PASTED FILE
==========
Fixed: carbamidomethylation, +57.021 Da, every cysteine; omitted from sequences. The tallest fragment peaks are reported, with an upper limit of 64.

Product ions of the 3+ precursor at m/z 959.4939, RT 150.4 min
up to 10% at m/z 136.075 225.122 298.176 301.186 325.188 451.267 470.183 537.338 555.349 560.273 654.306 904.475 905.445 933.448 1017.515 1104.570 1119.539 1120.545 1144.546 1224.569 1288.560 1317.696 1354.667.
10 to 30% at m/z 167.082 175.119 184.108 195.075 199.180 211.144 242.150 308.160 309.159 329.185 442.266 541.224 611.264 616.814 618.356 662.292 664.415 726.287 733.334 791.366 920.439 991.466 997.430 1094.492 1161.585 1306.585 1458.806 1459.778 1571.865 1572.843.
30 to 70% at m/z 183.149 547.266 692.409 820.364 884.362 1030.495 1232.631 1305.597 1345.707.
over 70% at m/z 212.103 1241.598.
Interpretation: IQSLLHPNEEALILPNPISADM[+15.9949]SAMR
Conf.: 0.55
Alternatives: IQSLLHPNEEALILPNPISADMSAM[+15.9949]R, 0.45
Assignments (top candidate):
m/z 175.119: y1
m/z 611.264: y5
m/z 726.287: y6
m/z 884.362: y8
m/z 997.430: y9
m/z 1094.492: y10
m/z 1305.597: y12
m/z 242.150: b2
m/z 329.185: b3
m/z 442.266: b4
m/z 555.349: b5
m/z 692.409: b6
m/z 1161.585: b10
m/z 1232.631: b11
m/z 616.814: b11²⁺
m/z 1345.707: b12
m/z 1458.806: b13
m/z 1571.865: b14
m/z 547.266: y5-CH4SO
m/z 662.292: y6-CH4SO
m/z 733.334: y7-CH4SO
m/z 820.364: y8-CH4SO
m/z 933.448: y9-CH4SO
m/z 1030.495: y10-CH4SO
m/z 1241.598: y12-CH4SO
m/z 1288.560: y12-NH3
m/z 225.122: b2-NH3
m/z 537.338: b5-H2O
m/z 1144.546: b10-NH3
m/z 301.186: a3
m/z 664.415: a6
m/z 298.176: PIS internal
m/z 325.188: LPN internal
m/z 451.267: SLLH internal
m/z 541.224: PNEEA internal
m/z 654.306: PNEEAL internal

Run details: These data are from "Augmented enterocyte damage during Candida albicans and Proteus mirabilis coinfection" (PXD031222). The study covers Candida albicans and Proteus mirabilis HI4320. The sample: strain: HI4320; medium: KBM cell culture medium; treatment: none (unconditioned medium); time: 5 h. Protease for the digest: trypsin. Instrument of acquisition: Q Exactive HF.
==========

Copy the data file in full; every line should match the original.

Fixed: carbamidomethylation, +57.021 Da, every cysteine; omitted from sequences. The tallest fragment peaks are reported, with an upper limit of 64.

Product ions of the 3+ precursor at m/z 959.4939, RT 150.4 min
up to 10% at m/z 136.075 225.122 298.176 301.186 325.188 451.267 470.183 537.338 555.349 560.273 654.306 904.475 905.445 933.448 1017.515 1104.570 1119.539 1120.545 1144.546 1224.569 1288.560 1317.696 1354.667.
10 to 30% at m/z 167.082 175.119 184.108 195.075 199.180 211.144 242.150 308.160 309.159 329.185 442.266 541.224 611.264 616.814 618.356 662.292 664.415 726.287 733.334 791.366 920.439 991.466 997.430 1094.492 1161.585 1306.585 1458.806 1459.778 1571.865 1572.843.
30 to 70% at m/z 183.149 547.266 692.409 820.364 884.362 1030.495 1232.631 1305.597 1345.707.
over 70% at m/z 212.103 1241.598.
Interpretation: IQSLLHPNEEALILPNPISADM[+15.9949]SAMR
Conf.: 0.55
Alternatives: IQSLLHPNEEALILPNPISADMSAM[+15.9949]R, 0.45
Assignments (top candidate):
m/z 175.119: y1
m/z 611.264: y5
m/z 726.287: y6
m/z 884.362: y8
m/z 997.430: y9
m/z 1094.492: y10
m/z 1305.597: y12
m/z 242.150: b2
m/z 329.185: b3
m/z 442.266: b4
m/z 555.349: b5
m/z 692.409: b6
m/z 1161.585: b10
m/z 1232.631: b11
m/z 616.814: b11²⁺
m/z 1345.707: b12
m/z 1458.806: b13
m/z 1571.865: b14
m/z 547.266: y5-CH4SO
m/z 662.292: y6-CH4SO
m/z 733.334: y7-CH4SO
m/z 820.364: y8-CH4SO
m/z 933.448: y9-CH4SO
m/z 1030.495: y10-CH4SO
m/z 1241.598: y12-CH4SO
m/z 1288.560: y12-NH3
m/z 225.122: b2-NH3
m/z 537.338: b5-H2O
m/z 1144.546: b10-NH3
m/z 301.186: a3
m/z 664.415: a6
m/z 298.176: PIS internal
m/z 325.188: LPN internal
m/z 451.267: SLLH internal
m/z 541.224: PNEEA internal
m/z 654.306: PNEEAL internal

Run details: These data are from "Augmented enterocyte damage during Candida albicans and Proteus mirabilis coinfection" (PXD031222). The study covers Candida albicans and Proteus mirabilis HI4320. The sample: strain: HI4320; medium: KBM cell culture medium; treatment: none (unconditioned medium); time: 5 h. Protease for the digest: trypsin. Instrument of acquisition: Q Exactive HF.